Disaster rating: 5/5
If your file has been truly deleted and then overwritten, the sad news is that you probably won't be able to retrieve it. However, there are two theoretical methods that seem promising, so perhaps the situation will be more hopeful in the future.
The first method is to do with variations in magnetic flux. When data is written to disk, the resultant magnetic flux depends mostly on the value written. However, the flux is also provided with a tiny contribution from the overwritten data.
So, if you replace the normal read electronics that decide whether a bit is a 1 or a 0 with circuitry that can extract the analogue value from the head, subtracting the known contribution of the most recently written data should make it possible to determine what value was in place before it.
This method of extracting overwritten data is commonly reported and academic papers have been written on the subject, but we've been unable to find any organisation that claims to have done it successfully. The problem is that the signal to the previously written data is so small that it effectively gets lost in the random electrical fluctuations commonly referred to as noise.
However, Western Digital's Gerardo Bertero – while questioning whether the technique is really a practical proposition – did suggest one possible solution. By reading each bit thousands if not millions of times and averaging all those signals, electrical noise, being random in nature, would average out to zero – whereas the genuine signal would build up and become visible.
The snag is that this would be hugely time-consuming and costly – which is why nobody offers such a service. Whether it becomes feasible when national security is at risk is another question entirely, and one we're not likely to get an answer to from the Secret Service.
The second theoretical technique for recovering data is to use a Magnetic Force Microscope (MFM). It's claimed that this method offers an additional benefit – it can read data, overwritten or not, from the surface of a platter that is no longer able to spin because of damage.
For the normal read operation of a hard disk, the platter must be able to rotate because an electrical signal can only be produced in the read head's coil if it's moving with respect to the magnetic field. However, an MFM is able to read a static magnetic field – so the platter doesn't have to be able to spin.
An MFM is a laboratory instrument that has an ultra-fine magnetised tip suspended on a cantilever. As the tip moves over the surface of the object being imaged, the magnetic field of that object exerts a force on the tip, which in turn causes a displacement of the cantilever. This is measured using optical techniques.
It's self-evident how an MFM could be used to read data from a platter that can no longer rotate, but what isn't as obvious is how the technique lends itself to recovering data that's been overwritten – at least in theory.
Data is written to a hard disk's platter in concentric circles known as tracks. A highly accurate servo control system is used to position the read/write head over the required track, but, even so, the head isn't always positioned to exactly the same radial position. What this means is that if a track is overwritten but the head wasn't at exactly the same position as it was on the previous occasion, a narrow band of the previously written data might remain intact at the edge of the track.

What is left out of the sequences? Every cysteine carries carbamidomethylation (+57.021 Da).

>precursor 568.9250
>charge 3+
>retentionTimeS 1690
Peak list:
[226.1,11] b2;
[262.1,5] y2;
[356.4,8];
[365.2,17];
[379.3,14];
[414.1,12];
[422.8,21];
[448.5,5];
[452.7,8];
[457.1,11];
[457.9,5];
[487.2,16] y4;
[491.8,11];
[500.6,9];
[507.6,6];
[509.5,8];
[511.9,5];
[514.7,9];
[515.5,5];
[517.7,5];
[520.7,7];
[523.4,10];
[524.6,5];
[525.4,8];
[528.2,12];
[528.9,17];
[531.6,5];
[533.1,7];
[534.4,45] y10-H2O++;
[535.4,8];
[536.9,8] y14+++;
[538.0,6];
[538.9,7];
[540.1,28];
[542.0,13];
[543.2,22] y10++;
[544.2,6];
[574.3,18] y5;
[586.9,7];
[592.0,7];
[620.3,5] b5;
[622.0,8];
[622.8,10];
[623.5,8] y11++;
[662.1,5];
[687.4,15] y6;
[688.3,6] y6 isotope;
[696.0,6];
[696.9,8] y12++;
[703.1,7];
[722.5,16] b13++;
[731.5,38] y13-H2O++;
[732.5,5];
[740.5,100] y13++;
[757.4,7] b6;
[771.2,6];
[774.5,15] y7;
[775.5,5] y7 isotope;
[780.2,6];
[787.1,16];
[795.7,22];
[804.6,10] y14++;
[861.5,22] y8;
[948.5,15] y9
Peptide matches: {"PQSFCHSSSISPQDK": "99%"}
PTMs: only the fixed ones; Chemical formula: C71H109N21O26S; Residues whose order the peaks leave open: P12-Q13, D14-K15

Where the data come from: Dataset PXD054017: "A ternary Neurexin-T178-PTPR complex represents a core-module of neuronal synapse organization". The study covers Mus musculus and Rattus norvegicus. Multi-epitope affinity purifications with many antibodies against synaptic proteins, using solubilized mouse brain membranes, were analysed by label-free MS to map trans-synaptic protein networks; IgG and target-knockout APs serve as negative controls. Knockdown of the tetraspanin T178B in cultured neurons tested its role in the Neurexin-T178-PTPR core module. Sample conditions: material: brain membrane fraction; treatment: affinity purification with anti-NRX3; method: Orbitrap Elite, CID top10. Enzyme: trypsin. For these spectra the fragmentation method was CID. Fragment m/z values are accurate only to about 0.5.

Again, despite hearing so much about this technique, and despite the fact that hard disk drive manufacturers already use MFMs for research and development, we haven't found any company who offers this technique for recovering overwritten data. We'd have to speculate on whether it's in use by the military, although the fact that military standards require disks to be physically destroyed at the end of their lives might just suggest that they know it's feasible.
Disaster rating: 1/5
Methods such as undeleting files, repairing logical errors to the file structure and reassembling files also work with media such as memory cards and pen drives. However, there are certain methods of data recovery that apply only to optical disks. Except in the most extreme cases, when a CD or DVD won't read it's usually scratches in the outer plastic layer that are causing the problem.
The plastic layer is there to provide protection to the layer of data underneath, but scratches can impair the passage of the light used to read the data. The solution is to remove the troublesome scratches using a mild abrasive so that light will pass through the plastic layer without obstruction.
Although there are reports of this being done successfully using household substances such as Brasso, a more reliable solution is to use a product designed for this job. Such products range from kits comprising a bottle of suitably mild abrasive and a lint-free cloth to mechanical disk polishing devices such as Digital Innovations' SkipDr. The latter claims a greater chance of success since the polishing process is more uniform and controlled.
Disaster rating: 4/5
Researchers at the University of Arizona's Optical Sciences Center have published a peer-reviewed paper in which they describe how they used an optical microscope to extract data from fragments of broken CDs or DVDs.
However, the process is time-consuming and so isn't likely to be viable unless the rewards are huge. What's more, any data in the vicinity of the breaks is totally unrecoverable, so in many cases we'd be talking of recovering fragments of data rather than files in their entirety. A shattered disc still means lost data – although the future may hold more hope for broken optical discs.
First published in PC Plus Issue 291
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